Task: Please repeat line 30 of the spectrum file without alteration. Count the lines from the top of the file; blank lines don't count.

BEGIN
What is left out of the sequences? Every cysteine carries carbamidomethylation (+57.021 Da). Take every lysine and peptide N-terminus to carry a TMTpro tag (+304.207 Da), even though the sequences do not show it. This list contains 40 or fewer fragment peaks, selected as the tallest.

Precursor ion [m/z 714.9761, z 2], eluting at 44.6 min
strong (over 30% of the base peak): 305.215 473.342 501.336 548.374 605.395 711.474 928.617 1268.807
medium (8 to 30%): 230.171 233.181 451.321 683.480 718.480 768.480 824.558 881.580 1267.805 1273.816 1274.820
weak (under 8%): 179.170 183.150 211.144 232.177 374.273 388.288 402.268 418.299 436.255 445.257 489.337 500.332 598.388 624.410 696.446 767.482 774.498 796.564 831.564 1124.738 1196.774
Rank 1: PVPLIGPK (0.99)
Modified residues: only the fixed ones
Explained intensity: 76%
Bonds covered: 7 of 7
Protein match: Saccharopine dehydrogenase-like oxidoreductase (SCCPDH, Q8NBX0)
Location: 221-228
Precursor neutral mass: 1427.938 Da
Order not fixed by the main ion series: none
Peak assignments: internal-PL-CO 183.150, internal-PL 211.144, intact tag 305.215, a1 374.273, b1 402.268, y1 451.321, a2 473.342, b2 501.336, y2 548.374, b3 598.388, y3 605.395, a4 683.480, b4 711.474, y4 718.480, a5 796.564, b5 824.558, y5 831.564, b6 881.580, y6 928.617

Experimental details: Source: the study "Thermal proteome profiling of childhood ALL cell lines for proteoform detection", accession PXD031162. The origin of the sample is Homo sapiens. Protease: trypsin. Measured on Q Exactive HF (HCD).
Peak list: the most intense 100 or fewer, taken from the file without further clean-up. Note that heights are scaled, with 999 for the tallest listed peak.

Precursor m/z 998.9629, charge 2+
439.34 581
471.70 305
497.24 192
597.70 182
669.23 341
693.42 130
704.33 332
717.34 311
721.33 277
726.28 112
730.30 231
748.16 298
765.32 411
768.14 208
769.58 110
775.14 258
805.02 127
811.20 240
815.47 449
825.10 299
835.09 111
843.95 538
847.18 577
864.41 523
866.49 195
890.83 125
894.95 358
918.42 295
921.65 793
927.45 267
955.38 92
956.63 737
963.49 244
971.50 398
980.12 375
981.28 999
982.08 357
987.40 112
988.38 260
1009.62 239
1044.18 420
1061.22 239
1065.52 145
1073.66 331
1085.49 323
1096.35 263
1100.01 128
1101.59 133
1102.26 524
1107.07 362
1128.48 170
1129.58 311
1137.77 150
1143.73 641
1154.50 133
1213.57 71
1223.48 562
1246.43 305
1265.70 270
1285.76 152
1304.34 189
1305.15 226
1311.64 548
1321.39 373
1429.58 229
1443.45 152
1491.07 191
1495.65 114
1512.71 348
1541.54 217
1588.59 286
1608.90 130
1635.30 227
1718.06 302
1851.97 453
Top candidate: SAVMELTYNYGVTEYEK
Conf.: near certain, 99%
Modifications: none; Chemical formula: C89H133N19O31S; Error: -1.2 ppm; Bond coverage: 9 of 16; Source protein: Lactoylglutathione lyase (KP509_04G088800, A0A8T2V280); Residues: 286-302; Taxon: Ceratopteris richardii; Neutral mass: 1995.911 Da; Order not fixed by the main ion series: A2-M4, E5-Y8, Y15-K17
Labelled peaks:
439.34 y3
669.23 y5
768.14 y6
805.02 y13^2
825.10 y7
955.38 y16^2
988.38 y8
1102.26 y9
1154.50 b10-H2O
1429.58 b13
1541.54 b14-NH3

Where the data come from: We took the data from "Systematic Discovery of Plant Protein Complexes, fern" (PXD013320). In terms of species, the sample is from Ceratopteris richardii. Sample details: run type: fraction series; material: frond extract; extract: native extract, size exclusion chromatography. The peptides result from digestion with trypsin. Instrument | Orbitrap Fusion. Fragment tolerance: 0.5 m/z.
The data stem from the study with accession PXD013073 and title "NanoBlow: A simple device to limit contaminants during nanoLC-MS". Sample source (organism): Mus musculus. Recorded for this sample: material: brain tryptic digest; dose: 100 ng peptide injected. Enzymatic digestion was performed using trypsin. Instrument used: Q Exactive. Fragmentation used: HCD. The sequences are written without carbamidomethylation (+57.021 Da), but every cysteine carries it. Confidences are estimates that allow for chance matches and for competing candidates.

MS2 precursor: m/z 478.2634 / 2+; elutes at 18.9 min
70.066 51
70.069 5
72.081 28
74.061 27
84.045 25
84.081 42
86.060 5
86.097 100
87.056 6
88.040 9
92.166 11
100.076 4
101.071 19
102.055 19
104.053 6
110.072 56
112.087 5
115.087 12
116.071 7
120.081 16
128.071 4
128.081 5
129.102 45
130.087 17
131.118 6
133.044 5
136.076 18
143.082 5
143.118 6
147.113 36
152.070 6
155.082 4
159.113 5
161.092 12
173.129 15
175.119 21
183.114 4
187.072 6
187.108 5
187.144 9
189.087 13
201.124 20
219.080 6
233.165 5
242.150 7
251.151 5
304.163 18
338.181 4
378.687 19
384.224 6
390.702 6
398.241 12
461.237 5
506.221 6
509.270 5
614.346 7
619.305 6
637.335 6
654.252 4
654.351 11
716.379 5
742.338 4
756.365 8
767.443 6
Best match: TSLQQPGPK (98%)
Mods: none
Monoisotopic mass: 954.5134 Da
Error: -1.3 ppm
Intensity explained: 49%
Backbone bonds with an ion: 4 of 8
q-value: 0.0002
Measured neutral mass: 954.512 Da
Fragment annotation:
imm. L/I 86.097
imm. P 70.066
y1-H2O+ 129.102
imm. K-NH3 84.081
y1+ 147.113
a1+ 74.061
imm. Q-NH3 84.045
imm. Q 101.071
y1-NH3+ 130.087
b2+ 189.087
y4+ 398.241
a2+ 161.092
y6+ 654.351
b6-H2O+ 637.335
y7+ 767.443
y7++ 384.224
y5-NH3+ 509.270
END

765.32 411